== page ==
The amount varies according to how late you are. 

If you were late to file your tax return but didn’t receive/sign for a mise en demeure, you will need to pay an extra 10 percent on top of your final tax bill. 

If you file your tax return less than 30 days following the reception of a mise en demeure, you will need to pay an extra 20 percent on top of your final tax bill. 

If you file your tax return more than 30 days following the reception of a mise en demeure, you will need to pay an extra 40 percent on top of your final tax bill. 

Other penalties 

The service-public website advises that a 0.2 percent monthly interest rate can be applied in the case of late payment. 

There are also a range of penalties unrelated to late payment. 

If French tax authorities discover that you have failed to declare a revenue stream, you could have to pay an extra 80 percent on top of your normal tax bill. 

READ MORE What exactly do I need to tell the taxman about my assets outside France?

The maximum penalty for personal tax fraud in France is a €3m fine and seven years imprisonment. 

France has dual taxation agreements with countries including the UK and USA, so if you have already paid tax on income in another country you won’t need to pay more tax in France – but you still need to declare it. 

Another item that frequently catches out foreigners in France is overseas bank accounts.

If you have any non-French bank accounts, you need to list them on your tax declaration, even if they are dormant or only have a very small amount of money in them.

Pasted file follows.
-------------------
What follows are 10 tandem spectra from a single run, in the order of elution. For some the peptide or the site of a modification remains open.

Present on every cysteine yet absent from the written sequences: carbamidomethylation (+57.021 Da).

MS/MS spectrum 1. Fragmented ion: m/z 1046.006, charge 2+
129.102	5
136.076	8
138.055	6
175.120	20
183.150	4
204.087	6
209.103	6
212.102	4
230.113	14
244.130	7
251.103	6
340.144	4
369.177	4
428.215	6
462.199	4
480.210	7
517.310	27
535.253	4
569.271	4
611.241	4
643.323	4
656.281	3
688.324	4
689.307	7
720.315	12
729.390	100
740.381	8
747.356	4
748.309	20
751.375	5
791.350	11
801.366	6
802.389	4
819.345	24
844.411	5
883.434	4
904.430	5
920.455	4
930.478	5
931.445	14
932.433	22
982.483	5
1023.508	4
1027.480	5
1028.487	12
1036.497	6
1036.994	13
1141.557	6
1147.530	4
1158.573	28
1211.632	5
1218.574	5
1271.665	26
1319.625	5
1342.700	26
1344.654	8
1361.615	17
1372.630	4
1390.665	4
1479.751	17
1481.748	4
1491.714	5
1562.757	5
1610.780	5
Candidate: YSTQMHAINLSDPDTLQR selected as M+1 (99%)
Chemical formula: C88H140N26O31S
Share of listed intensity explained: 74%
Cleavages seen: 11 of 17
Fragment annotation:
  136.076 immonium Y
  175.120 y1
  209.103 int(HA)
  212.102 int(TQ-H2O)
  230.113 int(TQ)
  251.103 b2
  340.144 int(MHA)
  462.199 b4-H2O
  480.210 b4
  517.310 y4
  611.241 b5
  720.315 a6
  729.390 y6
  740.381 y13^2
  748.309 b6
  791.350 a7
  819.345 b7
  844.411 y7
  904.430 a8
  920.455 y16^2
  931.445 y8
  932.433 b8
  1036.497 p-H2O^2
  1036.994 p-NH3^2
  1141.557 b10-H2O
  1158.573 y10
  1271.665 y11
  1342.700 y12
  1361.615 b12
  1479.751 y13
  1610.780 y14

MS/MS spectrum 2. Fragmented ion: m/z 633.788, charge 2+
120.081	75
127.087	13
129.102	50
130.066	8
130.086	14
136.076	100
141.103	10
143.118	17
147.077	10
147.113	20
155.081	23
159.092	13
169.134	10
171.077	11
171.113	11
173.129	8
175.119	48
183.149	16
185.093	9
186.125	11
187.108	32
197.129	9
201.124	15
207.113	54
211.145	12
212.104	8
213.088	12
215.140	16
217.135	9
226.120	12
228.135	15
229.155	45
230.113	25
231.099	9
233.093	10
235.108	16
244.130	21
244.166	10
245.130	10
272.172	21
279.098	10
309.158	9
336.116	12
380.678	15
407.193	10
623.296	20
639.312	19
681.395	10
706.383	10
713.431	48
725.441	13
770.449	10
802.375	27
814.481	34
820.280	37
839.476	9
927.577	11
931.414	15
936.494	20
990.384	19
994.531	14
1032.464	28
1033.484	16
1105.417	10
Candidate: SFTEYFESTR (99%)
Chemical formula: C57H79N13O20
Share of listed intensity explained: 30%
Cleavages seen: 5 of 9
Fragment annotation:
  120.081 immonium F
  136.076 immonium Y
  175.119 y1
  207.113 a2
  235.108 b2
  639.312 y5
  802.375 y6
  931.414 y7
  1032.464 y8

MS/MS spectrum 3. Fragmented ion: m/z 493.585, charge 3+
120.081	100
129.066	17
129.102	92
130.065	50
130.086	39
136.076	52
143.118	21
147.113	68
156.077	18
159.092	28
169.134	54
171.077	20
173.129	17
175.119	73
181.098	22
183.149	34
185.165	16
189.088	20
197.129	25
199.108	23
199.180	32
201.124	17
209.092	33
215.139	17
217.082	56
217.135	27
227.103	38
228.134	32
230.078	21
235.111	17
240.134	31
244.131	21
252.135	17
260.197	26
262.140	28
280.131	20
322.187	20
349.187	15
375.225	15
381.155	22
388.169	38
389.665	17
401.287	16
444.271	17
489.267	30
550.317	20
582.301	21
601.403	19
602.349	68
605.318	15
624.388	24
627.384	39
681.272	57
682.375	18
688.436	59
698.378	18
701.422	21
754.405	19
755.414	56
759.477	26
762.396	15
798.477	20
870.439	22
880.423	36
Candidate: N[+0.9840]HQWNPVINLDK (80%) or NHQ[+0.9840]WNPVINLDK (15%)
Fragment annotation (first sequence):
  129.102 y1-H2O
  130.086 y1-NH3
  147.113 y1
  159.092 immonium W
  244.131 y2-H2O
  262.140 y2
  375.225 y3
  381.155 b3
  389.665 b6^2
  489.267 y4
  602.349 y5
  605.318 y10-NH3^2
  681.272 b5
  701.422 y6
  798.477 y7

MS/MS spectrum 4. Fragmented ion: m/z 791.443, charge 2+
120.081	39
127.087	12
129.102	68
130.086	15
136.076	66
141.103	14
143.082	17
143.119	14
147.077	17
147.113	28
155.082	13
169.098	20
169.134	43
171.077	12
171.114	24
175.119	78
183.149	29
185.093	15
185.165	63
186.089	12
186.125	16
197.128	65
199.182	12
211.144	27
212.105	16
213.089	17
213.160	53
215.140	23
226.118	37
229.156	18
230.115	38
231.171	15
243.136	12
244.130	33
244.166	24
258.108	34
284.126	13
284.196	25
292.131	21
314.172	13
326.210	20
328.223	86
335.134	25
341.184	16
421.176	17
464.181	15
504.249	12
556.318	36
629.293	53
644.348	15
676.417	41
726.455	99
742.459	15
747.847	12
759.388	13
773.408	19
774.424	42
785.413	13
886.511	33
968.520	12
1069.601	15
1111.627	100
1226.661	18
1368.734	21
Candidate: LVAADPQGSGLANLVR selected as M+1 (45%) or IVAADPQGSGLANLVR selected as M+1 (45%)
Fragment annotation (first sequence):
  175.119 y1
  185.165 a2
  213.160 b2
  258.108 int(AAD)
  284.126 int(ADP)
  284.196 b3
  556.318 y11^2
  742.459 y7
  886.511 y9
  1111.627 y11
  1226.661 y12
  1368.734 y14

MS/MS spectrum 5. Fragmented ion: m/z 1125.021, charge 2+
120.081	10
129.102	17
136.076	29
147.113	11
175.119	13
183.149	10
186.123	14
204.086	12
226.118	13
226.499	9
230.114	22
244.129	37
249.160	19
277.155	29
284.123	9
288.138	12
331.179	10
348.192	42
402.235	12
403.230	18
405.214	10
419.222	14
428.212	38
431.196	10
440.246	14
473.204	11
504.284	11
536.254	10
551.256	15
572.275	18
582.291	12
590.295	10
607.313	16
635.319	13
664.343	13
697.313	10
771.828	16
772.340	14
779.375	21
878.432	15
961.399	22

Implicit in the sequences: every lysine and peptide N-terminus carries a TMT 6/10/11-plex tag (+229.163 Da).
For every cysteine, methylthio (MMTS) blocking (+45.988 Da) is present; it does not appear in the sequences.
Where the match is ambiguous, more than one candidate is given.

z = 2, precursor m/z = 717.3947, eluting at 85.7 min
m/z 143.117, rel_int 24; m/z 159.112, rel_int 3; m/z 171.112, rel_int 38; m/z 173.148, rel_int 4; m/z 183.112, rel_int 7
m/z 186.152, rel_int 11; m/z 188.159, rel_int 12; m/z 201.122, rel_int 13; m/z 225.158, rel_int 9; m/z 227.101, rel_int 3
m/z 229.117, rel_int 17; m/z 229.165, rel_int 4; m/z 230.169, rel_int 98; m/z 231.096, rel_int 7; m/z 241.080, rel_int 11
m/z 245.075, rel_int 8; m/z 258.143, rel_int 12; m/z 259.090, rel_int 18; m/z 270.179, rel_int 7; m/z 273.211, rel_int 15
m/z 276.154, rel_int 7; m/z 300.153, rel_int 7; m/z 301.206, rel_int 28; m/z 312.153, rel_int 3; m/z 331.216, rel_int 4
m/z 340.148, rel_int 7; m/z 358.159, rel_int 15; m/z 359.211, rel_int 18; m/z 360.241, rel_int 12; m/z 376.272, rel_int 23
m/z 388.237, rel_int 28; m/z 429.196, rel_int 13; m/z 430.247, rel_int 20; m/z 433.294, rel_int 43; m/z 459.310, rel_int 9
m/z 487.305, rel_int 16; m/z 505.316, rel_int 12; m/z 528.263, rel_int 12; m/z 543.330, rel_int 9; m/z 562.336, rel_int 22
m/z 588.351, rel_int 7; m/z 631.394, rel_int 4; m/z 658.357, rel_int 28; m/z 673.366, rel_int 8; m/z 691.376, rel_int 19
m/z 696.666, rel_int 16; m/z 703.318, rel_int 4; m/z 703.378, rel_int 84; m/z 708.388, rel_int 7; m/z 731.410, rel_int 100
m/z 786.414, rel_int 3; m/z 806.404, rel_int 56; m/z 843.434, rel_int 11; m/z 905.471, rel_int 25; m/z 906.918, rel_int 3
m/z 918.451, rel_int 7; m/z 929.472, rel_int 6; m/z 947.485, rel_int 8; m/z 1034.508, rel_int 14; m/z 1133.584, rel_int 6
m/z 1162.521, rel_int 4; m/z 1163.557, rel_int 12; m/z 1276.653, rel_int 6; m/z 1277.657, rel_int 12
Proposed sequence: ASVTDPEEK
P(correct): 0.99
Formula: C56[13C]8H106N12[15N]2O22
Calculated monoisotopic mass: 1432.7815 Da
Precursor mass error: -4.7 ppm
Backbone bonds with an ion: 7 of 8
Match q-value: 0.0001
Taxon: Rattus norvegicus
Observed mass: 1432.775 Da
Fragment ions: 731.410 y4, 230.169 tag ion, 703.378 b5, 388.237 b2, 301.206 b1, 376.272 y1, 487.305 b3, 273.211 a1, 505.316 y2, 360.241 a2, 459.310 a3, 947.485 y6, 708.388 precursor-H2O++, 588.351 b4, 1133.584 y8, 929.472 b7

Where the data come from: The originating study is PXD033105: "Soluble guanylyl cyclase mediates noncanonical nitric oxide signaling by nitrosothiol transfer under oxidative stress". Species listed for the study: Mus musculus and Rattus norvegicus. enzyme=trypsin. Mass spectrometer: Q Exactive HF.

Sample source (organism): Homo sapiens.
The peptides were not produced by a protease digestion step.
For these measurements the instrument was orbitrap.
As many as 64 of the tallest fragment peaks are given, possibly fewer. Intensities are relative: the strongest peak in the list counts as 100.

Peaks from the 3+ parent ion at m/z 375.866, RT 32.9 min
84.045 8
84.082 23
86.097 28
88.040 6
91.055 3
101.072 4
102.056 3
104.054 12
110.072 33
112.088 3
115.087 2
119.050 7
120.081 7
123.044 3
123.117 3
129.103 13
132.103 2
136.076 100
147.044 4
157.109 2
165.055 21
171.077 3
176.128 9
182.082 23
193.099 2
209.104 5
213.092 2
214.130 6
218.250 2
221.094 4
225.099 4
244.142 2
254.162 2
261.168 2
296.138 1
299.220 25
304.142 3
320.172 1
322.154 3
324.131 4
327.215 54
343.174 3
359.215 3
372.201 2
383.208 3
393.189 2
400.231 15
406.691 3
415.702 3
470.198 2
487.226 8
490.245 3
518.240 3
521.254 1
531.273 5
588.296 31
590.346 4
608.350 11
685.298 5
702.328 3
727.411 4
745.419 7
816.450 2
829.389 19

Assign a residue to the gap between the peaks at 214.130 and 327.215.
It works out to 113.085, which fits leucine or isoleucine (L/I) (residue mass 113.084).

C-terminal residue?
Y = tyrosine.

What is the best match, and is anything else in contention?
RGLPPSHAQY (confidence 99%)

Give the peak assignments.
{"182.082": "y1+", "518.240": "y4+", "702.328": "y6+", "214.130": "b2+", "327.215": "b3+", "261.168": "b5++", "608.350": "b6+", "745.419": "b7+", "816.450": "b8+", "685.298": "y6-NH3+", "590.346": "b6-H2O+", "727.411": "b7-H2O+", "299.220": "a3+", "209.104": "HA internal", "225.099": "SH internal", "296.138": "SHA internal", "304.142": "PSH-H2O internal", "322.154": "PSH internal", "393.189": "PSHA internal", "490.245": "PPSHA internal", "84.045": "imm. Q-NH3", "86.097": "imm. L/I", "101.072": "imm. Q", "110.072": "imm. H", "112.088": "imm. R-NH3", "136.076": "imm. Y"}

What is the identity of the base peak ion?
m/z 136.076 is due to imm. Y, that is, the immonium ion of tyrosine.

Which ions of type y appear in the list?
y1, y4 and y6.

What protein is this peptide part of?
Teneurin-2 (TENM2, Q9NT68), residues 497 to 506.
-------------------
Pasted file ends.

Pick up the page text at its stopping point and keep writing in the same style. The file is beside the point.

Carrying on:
This also applies to any foreign investment schemes you have, such as life insurance policies. 

The penalty for not listing accounts is between €1,500 and €10,000 and that applies for each account you fail to declare. 


If you had an inkling that you may have to declare your earnings in France, then chances are you probably do. 

You need to file a tax return if: 

  • You live in France (even if your income comes from another country, e.g. pensioners)
  • You work in France 
  • You live outside of France but earn income here, by renting out a property for example. 

READ MORE Tax warning for second-home owners with French carte de séjour

If one of these situations applies to you, but you have still not filed your return, it is best to reach out to the tax authorities before they reach out to you. You could plead that you forgot the deadline in “good faith” if you had a legitimate reason (serious illness, a death in the family etc.). If this is the first time that you have declared a late tax return, it is possible that the penalties won’t be enforced. 

If you declare your taxes online, you can use the messaging space available via

You can also call +33 8 09 40 14 01 to reach the government’s tax hotline Monday-Friday between 9h30 and 19h. 

Non-French speakers can try calling the following number: + 33 1 72 95 20 42.

Every town has a local tax office, where you can simply turn up without an appointment and ask for help.

What if I made a mistake on my declaration?

In 2018 France formally enshrined the ‘right to make mistakes’, in dealings with the authorities, giving people the right to go back and correct their declarations without attracting a penalty.

So if you realise you have missed something off or added the wrong information, you can either go back into your online declaration and correct it or, if you file on paper, visit your local tax office.

However the ‘right to make a mistake’ does not extend to late filing.